Police Scotland's new chief constable takes up role

Jo Farrell becomes the first woman to hold the job following Sir Iain Livingstone's retirement earlier this year.

Jo Farrell takes up her role as chief constable of Police Scotland on Monday.

She will be sworn-in during a ceremony at the Scottish Police College in Tulliallan, Fife.

Farrell becomes the first woman to hold the role following Sir Iain Livingstone’s retirement earlier this year and takes over a force facing numerous challenges.

Last week, Police Scotland announced it is postponing an intake of 200 probationary officers in January amid funding pressures.

The force also said it will pause all training and redirect officers to support and maintain operational policing over the busy festive period.

As well as staffing and funding pressures, Police Scotland came under the spotlight earlier this year when Sir Iain admitted the force is institutionally racist and sexist.

That followed the publication of a review of the culture within Police Scotland that revealed accounts of racism, sexism and homophobia by serving officers.

Furthermore, Ms Farrell will assume overall responsibility for the conclusion of the force’s investigation into the SNP’s funding and finances – dubbed Operation Branchform.

Earlier this year, former party chief executive Peter Murrell, then party treasurer Colin Beattie and former first minister Nicola Sturgeon were arrested in relation to the probe, all being released without charge pending further investigation.

Ms Farrell joins Police Scotland from Durham Constabulary.

She was appointed by the Scottish Police Authority (SPA) following a six-week assessment process and takes up the post on a salary of more than £232,000 per annum.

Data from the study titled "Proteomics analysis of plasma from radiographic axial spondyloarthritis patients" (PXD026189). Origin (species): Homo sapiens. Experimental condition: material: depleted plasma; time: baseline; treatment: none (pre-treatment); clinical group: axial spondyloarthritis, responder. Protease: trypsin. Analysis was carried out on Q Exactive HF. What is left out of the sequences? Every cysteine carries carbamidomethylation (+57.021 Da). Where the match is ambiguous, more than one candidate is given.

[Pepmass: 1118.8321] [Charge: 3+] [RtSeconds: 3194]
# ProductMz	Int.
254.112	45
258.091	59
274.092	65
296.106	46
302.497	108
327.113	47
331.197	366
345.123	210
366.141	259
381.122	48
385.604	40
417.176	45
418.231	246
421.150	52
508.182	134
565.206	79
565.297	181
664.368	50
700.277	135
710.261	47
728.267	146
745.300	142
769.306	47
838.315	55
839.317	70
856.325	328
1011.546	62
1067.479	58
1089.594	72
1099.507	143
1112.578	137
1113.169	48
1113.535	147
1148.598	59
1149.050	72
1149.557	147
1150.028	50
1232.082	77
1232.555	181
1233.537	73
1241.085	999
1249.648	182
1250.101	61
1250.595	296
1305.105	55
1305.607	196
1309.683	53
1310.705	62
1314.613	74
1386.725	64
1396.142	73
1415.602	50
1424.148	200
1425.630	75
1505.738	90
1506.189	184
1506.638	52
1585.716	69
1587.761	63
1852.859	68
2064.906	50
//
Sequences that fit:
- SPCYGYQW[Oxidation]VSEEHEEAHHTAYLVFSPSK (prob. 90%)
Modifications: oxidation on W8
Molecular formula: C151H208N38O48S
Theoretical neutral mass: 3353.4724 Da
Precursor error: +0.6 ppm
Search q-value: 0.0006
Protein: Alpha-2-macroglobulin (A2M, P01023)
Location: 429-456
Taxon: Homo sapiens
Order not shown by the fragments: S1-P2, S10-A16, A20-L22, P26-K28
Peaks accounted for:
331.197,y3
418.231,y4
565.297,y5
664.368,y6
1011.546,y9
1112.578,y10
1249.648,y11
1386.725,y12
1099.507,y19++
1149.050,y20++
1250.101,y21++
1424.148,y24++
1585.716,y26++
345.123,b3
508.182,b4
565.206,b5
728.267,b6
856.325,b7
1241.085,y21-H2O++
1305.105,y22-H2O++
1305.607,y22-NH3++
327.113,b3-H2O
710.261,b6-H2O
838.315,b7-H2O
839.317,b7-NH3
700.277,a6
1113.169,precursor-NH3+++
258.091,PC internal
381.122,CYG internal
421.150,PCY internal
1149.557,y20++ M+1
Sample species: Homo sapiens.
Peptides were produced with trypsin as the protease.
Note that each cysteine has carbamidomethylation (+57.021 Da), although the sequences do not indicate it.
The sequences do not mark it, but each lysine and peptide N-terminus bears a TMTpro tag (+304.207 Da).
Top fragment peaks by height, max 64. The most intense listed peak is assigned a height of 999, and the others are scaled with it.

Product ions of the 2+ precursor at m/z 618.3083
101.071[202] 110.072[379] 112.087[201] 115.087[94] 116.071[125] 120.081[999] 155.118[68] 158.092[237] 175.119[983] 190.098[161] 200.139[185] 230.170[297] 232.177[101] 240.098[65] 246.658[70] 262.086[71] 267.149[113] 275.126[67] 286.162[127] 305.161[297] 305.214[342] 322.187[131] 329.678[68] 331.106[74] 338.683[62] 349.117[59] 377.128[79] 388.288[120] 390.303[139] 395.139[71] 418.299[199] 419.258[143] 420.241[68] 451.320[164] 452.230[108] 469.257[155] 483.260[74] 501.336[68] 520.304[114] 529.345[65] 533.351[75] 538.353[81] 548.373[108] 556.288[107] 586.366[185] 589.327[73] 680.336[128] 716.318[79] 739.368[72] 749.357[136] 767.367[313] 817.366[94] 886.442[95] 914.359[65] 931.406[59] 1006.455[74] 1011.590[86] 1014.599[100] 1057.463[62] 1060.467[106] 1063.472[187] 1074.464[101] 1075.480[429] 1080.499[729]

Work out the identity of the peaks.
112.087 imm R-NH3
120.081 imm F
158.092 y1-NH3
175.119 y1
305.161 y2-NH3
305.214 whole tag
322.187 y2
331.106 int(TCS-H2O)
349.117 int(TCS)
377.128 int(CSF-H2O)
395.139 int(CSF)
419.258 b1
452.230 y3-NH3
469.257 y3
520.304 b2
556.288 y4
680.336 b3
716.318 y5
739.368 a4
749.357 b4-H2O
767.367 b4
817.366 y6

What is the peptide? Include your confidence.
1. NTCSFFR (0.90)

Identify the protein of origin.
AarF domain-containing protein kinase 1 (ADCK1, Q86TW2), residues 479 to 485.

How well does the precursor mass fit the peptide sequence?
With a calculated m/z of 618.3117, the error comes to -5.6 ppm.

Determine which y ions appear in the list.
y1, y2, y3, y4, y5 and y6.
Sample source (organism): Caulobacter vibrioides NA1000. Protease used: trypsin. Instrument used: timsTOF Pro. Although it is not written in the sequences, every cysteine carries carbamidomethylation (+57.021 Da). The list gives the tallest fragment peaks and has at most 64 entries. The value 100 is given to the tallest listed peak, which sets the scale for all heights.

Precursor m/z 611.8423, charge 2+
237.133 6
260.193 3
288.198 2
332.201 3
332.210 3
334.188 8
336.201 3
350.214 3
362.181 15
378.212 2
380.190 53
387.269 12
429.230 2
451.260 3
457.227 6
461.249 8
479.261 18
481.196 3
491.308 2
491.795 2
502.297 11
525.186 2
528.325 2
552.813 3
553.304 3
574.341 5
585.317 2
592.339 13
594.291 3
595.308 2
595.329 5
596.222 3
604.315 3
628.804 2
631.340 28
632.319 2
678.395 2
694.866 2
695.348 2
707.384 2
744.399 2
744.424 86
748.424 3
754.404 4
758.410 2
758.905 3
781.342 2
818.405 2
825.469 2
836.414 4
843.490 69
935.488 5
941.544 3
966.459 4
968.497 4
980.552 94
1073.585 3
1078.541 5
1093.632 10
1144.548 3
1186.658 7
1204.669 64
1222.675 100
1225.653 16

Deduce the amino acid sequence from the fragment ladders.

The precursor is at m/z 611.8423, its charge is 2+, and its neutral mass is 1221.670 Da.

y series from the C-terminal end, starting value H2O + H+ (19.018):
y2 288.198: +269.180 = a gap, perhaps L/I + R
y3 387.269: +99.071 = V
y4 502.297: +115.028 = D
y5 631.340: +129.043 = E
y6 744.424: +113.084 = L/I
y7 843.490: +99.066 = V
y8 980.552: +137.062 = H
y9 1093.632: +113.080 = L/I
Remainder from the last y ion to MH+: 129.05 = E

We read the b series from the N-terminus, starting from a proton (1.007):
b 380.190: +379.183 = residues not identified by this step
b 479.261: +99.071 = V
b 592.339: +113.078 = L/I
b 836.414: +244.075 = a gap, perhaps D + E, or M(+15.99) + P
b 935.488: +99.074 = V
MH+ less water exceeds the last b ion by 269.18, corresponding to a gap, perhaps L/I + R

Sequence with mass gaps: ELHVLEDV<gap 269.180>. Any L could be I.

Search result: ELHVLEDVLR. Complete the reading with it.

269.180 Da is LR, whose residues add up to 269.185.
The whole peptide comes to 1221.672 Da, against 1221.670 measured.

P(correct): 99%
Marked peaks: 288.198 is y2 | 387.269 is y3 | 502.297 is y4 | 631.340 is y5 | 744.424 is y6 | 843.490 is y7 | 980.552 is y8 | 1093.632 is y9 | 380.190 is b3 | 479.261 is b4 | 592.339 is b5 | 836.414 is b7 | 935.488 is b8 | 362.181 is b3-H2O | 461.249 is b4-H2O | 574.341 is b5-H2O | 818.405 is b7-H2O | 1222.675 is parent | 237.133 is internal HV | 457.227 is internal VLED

During her leadership of Durham Constabulary, the force was involved in high-profile investigations into political figures.

In May 2020, it faced demands to interview then prime minister Boris Johnson’s aide Dominic Cummings over lockdown breaches.

It also cleared Labour leader Sir Keir Starmer of breaking lockdown rules in the “beergate” investigation.

Ms Farrell began her career as a constable in Cambridge aged 22, becoming the first person in her family to join the police and fulfilling her childhood ambition.

Later, she joined Northumbria Police, before moving to Durham in 2016.

When she became its chief constable in 2019, she was the first woman to enter that role.

During her time in charge, the force introduced a new approach to dealing with rape suspects, aimed at putting offenders under deeper scrutiny and identifying repeat offenders.

Following her appointment earlier this year, she said: “This really is a day of mixed emotions.

“I am immensely proud to have served as chief constable of Durham and equally proud of everything the force has achieved over that time.

“Over the last six years, I have worked with some extraordinarily talented and committed people, dedicated to keeping County Durham and Darlington safe, and it has been a very difficult decision to leave.

“But as chief constable of Police Scotland I have been offered a unique opportunity to take on one of the most exciting and challenging jobs in UK policing.”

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